Photo by Amy Frick (author’s mother) circa 1957

The tears began flowing in September, shortly after I managed to extricate myself from my marriage. Although there had been plenty to cry about in the past seven years, I’d never wept once. It hadn’t been safe. Now I cried because I could, and because I’d given myself so freely — for nothing, really ‒ to such an awful man. There was no one to blame but me.

My bedroom window overlooked a nearby maple tree, and that fall, I wallowed in bed for hours, bawling as I gazed upon its leafy mass, too listless to get up to pee…


Kicking and screaming, of course

Photo by Kate Sheridan

The cashier pauses, a turquoise fingernail hovering over the register, before totaling the sale. I take in her artfully messy upswept hair, enormous hoop earrings, some sort of nose jewelry I don’t care to consider. Gen X? Gen Z? Millennial? I get them mixed up. Young. She’s young.

“Are you a…” Hesitating. “Person… of age?” Her tone respectful.

Of age? What does that mean? I consider myself for a moment. I’m a person, certainly, but hadn’t imagined myself a member of a protected class or special interest group. How can I be “of” age? I have age, but so does…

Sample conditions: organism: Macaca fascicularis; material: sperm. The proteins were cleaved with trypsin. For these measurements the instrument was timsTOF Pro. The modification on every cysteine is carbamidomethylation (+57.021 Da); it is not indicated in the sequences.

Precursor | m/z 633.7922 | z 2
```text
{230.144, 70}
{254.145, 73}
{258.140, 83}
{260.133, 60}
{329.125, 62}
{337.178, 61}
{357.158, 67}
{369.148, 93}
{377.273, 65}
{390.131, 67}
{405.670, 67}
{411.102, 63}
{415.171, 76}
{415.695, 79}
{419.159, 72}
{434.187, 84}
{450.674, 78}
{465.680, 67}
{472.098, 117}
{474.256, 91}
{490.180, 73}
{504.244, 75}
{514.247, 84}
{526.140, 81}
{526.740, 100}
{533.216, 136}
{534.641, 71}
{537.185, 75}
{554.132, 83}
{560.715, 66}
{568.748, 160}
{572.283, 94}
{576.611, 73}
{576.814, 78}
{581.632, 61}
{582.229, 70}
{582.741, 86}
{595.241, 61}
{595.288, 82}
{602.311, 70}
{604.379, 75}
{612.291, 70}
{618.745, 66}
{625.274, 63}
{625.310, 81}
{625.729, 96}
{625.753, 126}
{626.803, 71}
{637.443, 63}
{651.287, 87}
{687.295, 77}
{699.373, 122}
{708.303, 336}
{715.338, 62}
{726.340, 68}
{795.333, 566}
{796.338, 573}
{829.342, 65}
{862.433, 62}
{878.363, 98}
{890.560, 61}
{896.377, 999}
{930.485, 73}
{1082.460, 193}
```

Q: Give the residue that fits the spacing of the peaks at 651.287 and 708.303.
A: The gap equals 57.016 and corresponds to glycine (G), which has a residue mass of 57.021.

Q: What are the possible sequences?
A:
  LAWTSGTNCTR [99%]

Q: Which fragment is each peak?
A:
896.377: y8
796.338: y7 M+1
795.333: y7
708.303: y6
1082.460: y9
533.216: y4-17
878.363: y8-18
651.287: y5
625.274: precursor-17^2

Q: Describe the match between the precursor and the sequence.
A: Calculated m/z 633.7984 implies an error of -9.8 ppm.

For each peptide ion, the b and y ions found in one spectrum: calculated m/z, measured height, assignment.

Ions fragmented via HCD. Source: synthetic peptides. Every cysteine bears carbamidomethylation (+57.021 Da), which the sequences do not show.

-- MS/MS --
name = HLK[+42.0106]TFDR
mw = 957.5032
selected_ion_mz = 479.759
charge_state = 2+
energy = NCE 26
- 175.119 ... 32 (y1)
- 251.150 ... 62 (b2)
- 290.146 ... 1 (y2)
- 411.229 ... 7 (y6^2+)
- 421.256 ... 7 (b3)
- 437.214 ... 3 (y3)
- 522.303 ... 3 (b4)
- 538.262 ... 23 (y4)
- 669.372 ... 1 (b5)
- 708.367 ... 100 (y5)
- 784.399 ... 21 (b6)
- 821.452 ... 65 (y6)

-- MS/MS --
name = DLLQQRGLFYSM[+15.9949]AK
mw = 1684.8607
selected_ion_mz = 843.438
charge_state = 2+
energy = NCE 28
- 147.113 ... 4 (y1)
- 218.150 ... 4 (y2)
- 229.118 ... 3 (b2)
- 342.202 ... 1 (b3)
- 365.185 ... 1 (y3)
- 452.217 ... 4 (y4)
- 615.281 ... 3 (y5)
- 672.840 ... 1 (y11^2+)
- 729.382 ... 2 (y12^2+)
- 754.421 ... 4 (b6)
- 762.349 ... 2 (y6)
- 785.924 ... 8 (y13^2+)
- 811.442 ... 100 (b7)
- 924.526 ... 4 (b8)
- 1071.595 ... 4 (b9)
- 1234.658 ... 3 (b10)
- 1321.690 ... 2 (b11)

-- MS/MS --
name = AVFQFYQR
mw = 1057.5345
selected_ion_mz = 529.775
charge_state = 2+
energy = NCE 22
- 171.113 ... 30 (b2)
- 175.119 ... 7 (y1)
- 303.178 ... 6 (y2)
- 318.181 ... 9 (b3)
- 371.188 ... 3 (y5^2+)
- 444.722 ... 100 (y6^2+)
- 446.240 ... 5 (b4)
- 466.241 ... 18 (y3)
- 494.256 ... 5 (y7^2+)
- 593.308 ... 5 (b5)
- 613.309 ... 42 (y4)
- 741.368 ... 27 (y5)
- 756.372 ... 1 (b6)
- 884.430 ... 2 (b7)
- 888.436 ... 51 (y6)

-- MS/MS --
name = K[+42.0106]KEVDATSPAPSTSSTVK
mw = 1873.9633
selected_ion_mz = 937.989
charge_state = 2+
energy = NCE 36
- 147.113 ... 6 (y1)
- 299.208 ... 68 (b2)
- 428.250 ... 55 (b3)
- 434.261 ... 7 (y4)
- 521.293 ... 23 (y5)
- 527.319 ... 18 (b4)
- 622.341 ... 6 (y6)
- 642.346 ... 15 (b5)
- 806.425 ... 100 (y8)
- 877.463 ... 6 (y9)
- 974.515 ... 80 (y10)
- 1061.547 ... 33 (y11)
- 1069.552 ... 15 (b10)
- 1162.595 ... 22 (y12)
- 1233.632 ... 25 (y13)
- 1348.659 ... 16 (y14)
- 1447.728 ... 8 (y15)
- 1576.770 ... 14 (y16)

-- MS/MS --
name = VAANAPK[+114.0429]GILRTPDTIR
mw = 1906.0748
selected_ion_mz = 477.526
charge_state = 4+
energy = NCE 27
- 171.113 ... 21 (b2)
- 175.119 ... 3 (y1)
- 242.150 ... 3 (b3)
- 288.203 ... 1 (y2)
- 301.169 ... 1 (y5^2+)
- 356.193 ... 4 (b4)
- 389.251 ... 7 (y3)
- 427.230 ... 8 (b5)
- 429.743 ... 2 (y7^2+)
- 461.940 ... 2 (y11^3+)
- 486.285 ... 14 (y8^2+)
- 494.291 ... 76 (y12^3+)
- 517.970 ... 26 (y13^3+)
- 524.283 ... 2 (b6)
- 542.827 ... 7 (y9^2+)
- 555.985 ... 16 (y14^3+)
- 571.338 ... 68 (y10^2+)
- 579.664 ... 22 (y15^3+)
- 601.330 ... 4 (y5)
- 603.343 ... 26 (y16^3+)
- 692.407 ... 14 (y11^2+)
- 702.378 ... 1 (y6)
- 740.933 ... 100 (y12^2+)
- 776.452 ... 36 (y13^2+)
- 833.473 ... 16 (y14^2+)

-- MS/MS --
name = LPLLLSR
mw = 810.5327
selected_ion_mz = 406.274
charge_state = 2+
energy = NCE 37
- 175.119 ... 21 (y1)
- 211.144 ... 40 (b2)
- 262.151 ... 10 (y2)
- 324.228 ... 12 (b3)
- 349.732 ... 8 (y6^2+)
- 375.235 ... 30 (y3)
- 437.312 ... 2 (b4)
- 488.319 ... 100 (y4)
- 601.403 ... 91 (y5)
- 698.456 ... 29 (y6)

When your dead brother is a super star

Missing From His Own Memorial

When your dead brother is a super star

After the service, Quentin and I sat around the kitchen table and catalogued Alex’s faults.

“He was so arrogant,” I began.

“Yes, and selfish, too,” Quentin agreed. “Do you remember the time he wouldn’t let us have any strawberries?” Our older brother, usually so fair minded, had denied us a single berry from an entire flat of luscious fruit. …


(It’s their turn now)

My sophomore year of college I miraculously scored a double dorm room all to myself. The soaring penthouse ceiling met a wall of windows overlooking a courtyard lively with the comings and goings of my fellow students. A narrow loft ran the full length of the room opposite. Best of all, the room was painted a screaming yellow that perfectly matched my joy and the now ever-shining sun.